[!(http://1.bp.blogspot.com/-SkUgQSpBAZI/Ta9DEHAz0RI/AAAAAAAAAV4/Mu1wFokkmrE/s1600/070529fd_googleworld.jpg)](http://1.bp.blogspot.com/-SkUgQSpBAZI/Ta9DEHAz0RI/AAAAAAAAAV4/Mu1wFokkmrE/s1600/070529fd_googleworld.jpg)Google will open up to third parties its digital maps infrastructure so that enterprise organizations can use it to store and serve up geospatial data to their end users.
Called Google Earth Builder, the new cloud service will be unveiled on Wednesday and is expected to be commercially available in this year’s third quarter. Google will provide pricing information later on.
After putting their mapping data on the Google cloud, enterprises can make it available to their employees, partners or customers through end-user tools like Google Maps online service and API or the Google Earth desktop application.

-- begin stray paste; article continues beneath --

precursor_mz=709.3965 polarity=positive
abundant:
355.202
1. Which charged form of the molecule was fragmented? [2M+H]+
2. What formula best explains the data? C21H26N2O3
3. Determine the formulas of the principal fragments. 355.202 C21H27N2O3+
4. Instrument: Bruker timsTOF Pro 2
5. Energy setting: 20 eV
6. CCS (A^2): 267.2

“Google Earth Builder is Google’s mapping platform in the cloud, for organizations that deal with mapping data, whether it’s hundreds of terabytes or a few base maps layers,” said Dylan Lorimer, Google’s enterprise Earth and Maps product manager.
“They can upload that content to the cloud and have access to push-button tools to process that data, build Maps and Earth layers from it, and securely publish those layers to their end users who are going to access the layers through familiar tools like Google Maps and Earth,” he added.
By relying on Google Earth Builder, enterprises can save on storage and server provisioning, maintenance and tuning, which can be substantial and complicated when dealing with mapping data, he said.
Google Earth Builder will be officially unveiled at the Where 2.0 Conference in Santa Clara by Marissa Mayer, Google’s vice president of location and local services.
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